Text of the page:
AYER -- A newlywed couple filed suit Sept. 5 in Middlesex Superior Court against the town of Ayer and Ayer Police Chief William Murray. John King, 39, a convicted Level-3 sex offender, and his wife, Ashley King, pregnant with the couple's first child, have leveled multiple tort and civil-rights claims against Ayer.
Married March 9 and expecting a baby in late October, the Kings are living in the basement of Ashley's parents' Harvard home. The Kings will be in Middlesex Superior Court on Monday, Oct. 1, seeking a preliminary injunction to prevent Ayer police from enforcing the town's newly-enacted sex offender residency bylaw against John King and allow him to live on 6 Whitcomb Ave in Ayer.
The Kings seek damages against Murray and the town for loss of consortium, mental anguish and emotional distress and embarrassment, damage to reputation, and compensation for John King's criminal defense following his May arrest by Ayer police. The Kings seek costs and attorneys' fees for their civil suit.
The Kings also are asking the court to strike down Ayer's sex-offender residency bylaw as unconstitutional.
Overwhelmingly approved at fall Town Meeting on Oct. 24, 2011, the Ayer sex offender residency bylaw aims to prohibit Level 2 and 3 sex offenders from establishing residence within 1,000 feet of several types of locations, including public parks, senior housing projects and school bus stops. Offenders living within those zones before the bylaw was enacted are grandfathered, or exempted, within their current address unless they reoffend.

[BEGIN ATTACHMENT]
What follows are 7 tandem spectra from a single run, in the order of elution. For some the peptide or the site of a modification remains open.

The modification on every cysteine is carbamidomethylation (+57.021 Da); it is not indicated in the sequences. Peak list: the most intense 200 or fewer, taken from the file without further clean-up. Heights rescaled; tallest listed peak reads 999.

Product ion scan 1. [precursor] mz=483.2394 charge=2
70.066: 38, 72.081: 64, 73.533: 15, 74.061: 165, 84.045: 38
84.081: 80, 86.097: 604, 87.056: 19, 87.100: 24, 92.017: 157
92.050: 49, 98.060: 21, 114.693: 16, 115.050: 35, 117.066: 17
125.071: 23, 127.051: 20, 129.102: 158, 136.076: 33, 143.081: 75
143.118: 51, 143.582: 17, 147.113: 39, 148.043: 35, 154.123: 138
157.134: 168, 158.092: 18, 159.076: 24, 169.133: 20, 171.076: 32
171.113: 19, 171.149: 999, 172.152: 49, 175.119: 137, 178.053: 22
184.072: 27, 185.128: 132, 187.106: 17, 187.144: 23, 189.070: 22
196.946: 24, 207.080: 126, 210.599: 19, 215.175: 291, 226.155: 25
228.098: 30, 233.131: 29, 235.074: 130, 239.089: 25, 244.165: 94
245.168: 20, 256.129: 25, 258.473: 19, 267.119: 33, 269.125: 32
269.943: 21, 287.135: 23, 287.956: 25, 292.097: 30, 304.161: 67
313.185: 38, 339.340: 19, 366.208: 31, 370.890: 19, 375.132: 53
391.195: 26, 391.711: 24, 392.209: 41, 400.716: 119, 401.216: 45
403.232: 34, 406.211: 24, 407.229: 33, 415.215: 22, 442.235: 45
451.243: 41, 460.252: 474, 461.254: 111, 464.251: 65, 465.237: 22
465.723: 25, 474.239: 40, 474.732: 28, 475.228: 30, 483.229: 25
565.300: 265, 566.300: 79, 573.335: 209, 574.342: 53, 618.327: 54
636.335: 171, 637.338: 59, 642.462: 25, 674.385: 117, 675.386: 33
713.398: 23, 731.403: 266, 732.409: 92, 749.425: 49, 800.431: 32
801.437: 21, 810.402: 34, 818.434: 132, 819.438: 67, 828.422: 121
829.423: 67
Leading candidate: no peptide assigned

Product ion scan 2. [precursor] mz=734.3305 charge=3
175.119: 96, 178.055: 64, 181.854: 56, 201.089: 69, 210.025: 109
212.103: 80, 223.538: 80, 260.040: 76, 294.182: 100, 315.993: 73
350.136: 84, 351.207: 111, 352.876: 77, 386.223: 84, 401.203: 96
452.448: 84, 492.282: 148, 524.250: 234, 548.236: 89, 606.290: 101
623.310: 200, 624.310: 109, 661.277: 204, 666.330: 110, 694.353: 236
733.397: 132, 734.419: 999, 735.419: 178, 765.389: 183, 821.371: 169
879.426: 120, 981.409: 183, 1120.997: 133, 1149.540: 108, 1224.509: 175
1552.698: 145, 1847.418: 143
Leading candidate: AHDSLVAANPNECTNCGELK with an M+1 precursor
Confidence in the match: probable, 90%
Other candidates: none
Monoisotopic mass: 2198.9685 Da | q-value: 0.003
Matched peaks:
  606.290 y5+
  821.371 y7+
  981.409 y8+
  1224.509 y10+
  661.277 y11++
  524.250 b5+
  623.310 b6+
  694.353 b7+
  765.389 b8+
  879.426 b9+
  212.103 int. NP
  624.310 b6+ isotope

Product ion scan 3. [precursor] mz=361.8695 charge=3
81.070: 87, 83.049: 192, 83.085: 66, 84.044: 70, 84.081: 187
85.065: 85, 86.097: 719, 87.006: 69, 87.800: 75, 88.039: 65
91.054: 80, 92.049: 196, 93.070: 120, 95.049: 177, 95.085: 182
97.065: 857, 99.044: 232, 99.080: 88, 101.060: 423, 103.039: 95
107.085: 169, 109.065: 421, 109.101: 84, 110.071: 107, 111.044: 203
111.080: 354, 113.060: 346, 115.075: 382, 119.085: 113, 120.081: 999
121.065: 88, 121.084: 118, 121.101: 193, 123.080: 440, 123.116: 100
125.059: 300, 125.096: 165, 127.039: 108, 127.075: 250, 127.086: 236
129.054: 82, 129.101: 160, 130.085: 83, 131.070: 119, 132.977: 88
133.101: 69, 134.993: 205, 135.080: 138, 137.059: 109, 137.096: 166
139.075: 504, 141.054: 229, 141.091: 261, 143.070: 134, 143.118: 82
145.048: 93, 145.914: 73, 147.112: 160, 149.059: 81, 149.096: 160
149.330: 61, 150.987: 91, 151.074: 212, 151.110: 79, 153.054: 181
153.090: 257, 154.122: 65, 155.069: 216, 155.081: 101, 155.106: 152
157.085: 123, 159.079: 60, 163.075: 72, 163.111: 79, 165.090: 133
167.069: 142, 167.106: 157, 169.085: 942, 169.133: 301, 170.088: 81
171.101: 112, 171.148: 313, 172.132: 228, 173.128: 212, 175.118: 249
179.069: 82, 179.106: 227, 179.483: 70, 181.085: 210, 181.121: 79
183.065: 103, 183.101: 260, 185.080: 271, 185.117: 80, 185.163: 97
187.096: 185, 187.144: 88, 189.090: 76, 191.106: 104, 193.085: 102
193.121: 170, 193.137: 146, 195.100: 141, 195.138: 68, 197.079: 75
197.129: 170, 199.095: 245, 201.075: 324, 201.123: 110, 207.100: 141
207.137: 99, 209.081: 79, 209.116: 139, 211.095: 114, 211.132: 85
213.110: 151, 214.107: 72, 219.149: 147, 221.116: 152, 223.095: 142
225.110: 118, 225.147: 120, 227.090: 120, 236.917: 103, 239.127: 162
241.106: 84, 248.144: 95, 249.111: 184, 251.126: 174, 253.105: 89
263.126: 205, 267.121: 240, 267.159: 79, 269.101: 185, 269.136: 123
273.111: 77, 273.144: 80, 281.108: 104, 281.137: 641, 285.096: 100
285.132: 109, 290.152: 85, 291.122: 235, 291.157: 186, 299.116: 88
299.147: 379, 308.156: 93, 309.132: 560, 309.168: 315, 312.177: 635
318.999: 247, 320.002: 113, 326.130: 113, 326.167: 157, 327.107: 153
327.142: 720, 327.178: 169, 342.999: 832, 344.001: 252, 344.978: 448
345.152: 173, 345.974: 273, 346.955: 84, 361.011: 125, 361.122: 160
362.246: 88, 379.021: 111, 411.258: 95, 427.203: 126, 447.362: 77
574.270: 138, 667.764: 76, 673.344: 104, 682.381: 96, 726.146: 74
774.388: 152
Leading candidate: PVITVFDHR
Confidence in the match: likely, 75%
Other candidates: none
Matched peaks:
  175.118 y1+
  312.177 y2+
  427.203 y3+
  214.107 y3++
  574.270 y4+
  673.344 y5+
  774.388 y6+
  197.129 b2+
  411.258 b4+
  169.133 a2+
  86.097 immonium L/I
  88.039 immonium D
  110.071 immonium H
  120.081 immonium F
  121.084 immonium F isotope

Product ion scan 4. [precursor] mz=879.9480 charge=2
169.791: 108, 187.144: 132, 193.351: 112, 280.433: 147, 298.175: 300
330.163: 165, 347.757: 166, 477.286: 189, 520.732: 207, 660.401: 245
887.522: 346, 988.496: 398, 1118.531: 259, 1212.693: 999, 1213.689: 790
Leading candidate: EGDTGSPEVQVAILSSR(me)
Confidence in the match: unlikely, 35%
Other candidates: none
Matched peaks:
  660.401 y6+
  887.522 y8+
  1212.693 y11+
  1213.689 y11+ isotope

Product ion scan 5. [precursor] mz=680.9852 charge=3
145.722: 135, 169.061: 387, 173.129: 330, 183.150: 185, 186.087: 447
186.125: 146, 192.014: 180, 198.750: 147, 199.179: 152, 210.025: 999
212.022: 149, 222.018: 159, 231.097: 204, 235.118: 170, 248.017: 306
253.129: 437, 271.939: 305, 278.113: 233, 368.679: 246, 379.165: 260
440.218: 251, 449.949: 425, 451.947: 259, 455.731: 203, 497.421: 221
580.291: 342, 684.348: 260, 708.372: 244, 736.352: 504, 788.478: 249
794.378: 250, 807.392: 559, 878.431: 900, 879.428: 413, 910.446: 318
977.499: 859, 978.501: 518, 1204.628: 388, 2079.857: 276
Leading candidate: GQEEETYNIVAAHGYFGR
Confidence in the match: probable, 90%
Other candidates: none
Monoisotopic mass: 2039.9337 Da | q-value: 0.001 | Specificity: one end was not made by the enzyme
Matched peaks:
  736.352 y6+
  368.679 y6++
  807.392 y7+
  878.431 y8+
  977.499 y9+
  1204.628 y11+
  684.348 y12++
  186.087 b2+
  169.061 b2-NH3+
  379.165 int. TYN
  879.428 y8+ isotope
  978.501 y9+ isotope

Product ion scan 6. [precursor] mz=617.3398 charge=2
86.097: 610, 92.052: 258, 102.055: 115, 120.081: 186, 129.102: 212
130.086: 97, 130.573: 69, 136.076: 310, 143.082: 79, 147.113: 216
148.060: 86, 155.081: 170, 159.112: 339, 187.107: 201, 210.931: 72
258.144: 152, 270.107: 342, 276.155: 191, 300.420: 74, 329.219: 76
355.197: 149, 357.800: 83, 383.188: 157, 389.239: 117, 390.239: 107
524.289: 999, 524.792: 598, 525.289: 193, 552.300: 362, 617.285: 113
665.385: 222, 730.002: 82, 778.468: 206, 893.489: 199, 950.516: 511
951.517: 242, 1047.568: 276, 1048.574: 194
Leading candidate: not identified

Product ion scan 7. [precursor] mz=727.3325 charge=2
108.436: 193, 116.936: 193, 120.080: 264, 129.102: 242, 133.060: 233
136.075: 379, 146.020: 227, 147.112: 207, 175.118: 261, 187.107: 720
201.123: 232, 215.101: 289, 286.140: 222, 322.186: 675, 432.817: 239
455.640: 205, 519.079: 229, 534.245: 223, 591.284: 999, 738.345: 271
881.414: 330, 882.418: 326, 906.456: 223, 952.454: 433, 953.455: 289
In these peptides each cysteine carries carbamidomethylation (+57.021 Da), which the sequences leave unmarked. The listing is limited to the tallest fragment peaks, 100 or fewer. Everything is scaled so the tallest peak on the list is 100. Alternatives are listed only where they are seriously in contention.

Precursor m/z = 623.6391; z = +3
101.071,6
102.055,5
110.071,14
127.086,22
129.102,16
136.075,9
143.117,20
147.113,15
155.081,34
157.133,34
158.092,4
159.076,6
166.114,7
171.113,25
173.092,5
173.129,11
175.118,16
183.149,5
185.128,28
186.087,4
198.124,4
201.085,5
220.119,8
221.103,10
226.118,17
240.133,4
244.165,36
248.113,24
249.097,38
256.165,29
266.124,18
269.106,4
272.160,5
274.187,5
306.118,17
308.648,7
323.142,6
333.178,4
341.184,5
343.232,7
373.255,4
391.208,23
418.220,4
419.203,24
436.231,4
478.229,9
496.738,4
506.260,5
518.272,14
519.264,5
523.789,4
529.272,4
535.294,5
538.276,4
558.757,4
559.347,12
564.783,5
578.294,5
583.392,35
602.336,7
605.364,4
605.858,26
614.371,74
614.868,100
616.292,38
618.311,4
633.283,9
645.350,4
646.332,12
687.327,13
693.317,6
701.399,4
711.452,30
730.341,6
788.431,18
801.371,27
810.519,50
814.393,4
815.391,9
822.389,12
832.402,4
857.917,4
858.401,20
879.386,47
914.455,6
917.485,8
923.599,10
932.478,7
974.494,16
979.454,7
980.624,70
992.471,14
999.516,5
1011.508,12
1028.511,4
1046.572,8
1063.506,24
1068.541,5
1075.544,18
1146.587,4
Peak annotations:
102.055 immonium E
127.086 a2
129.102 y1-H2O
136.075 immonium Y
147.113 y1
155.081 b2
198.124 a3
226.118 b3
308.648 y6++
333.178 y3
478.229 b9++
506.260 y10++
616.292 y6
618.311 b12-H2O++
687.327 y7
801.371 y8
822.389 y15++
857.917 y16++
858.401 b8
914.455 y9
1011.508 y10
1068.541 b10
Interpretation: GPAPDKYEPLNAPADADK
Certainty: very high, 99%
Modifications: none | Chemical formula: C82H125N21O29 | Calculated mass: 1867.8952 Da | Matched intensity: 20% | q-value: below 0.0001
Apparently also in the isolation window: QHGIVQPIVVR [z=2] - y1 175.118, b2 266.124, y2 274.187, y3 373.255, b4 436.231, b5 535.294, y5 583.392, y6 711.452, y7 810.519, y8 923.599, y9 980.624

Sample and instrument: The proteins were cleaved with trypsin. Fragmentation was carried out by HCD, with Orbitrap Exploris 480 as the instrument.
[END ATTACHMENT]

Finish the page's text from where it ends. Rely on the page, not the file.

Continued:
Before a town bylaw can take effect, it must undergo review by the attorney general's office. The office issued a seven-page letter on Feb. 21 in which it struck no portion of the Ayer bylaw.
However, the attorney general's office warned Ayer town counsel that it conducts only a "facial review" of such bylaws. The attorney general's office advised that sex offender-restricting bylaws may still face federal or state constitutional challenge.
"No Massachusetts appellate court has yet reviewed sex offender restrictions similar to what Ayer proposes," wrote Assistant Attorney General Kelli Gunagan. "It should also be noted that the Supreme Judicial Court has repeatedly held that the Massachusetts Constitution puts greater restrictions on the exercise of police powers than the United States Constitution. Thus, it is possible for sex offender restrictions to be found constitutional under the federal Constitution, but unconstitutional under the Massachusetts Constitution."
Town Counsel Joyce Frank echoed the attorney general's office's warning in her two-page cover letter addressed to then-Selectman Chairman Gary Luca and the members of the board. "If challenged in court and subject to factual scrutiny as to its application, any such bylaw could be subject to disapproval as violative of constitutional rights."
"The court is the branch that's tasked with saying what is and is not constitutional," said the Kings' lawyer, Eric Tennen of Swomley & Tennen in Boston. "The attorney general's office gives advice. If the town wants to rely on that, that's fine."
Was proper notice made?
John King claims he properly notified the Ayer Police on April 19 that he intended to move to 6 Whitcomb Avenue in Ayer. The house was purchased by his in-laws for Ashley's use in June 2011.